Gender equity imbalance
Where previous recessions have hit male-dominated industries such as building and manufacturing, the COVID-19 recession is disproportionately impacting women according to economist Dr Leonora Risse.
Risse is a lecturer in economics at RMIT and a Research Fellow with the Women and Public Policy Program at Harvard University.
She says that the latest Australian Bureau of Statistics data shows women are losing their jobs in higher numbers than men, revealing government policy is out of step propping up jobs in male-dominated industries such as construction and trades.
“It’s essential to apply a gender lens when formulating any local or national economic response to the COVID-19 crisis,” she says.
“We need the government to give deeper consideration to the value of investing in social infrastructure such as mental health, crisis support, childcare, aged care, community services and digital connectivity.”
“If they want to prop up jobs in building and trades, a more productive stimulus policy would be to support hard-hit businesses in hospitality and retail to innovate and adapt their premises to become COVID-safe, as this would also strengthen job security for women.”
“This is not just a gender equity issue. It's what Australia needs for the best possible chance of a full economic recovery.”
Small business opportunities
Professor of Family Business Entrepreneurship Professor Kosmas Smyrnios says there are also huge challenges facing micro-enterprises.
“COVID-19 has delivered many risks to business with a substantial number of small to medium businesses already failing or on life support.”
But he says there are opportunities waiting to be exploited at a community level.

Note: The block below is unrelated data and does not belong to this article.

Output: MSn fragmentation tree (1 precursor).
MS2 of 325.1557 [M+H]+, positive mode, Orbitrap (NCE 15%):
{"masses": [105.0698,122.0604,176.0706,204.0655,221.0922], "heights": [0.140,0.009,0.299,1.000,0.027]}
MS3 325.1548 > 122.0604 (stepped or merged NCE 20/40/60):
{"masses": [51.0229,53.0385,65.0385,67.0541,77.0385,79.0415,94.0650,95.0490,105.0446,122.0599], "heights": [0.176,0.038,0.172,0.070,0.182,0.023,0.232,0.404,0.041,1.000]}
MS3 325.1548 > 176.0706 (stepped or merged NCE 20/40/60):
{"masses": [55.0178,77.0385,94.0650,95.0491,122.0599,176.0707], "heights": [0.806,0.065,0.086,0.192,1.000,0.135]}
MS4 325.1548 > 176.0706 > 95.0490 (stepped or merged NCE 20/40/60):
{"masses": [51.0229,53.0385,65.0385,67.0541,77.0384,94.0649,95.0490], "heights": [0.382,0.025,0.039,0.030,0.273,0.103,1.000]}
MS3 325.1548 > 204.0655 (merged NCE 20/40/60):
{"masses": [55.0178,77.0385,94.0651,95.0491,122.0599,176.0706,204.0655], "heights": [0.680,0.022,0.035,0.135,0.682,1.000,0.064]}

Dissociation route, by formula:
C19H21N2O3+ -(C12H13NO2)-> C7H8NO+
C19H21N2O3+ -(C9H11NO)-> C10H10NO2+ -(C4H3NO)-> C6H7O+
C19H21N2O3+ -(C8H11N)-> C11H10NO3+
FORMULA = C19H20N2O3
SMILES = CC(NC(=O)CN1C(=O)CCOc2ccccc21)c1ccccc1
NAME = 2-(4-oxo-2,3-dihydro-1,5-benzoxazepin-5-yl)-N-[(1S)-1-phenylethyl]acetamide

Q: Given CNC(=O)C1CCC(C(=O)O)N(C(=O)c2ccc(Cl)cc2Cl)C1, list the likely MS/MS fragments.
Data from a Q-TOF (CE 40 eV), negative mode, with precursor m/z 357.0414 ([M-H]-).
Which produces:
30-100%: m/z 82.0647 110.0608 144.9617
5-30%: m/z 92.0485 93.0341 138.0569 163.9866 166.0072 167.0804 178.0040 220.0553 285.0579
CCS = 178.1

"Providing small to medium-sized enterprises with access to Federal Government-guaranteed loans worth up to $1 million under a plan to drive investment should help deliver support to not only employers, but also individuals and families,” he says.
He argues now is the time for the Federal Government to drive economic growth and stimulate employment.
At a local level, providing micro loans and associated support in the form of training programs for the creation of new ventures is one of the best ways to stimulate innovation and manage unemployment.
"Although not everyone is a nascent entrepreneur, incentive schemes that encourage people to be independent financially can lead to many community and personal benefits, helping to reduce the likelihood of medium-to-long term dependency on government handouts,” he says.
He says the Federal Government should be urged to establishment a New Venture Creation scheme to foster the go-getter Australian spirit.
Broader industry strategy needed
The Federal Government’s budget update was also an opportunity to bring various loose policy threads together, according to economist and former Director of RMIT’s Future Social Service Institute, Emeritus Professor David Hayward.
He says while it was necessary to extend Job Seeker and Job Keeper, higher levels of accountability and long-term planning are also crucial.
“Income payments should be linked to a more carefully crafted invitation to undertake education and training,” he says.
“Tertiary education providers should be thinking about how they might better tailor their services to just-in-time skills.”
“All this needs to be tied to a broader industry strategy that targets a better paid and educated care workforce in rapidly growing areas like aged care, disability, childcare, family violence, social housing, and mental health: the jobs of tomorrow, not yesterday.”
Story: Diana Robertson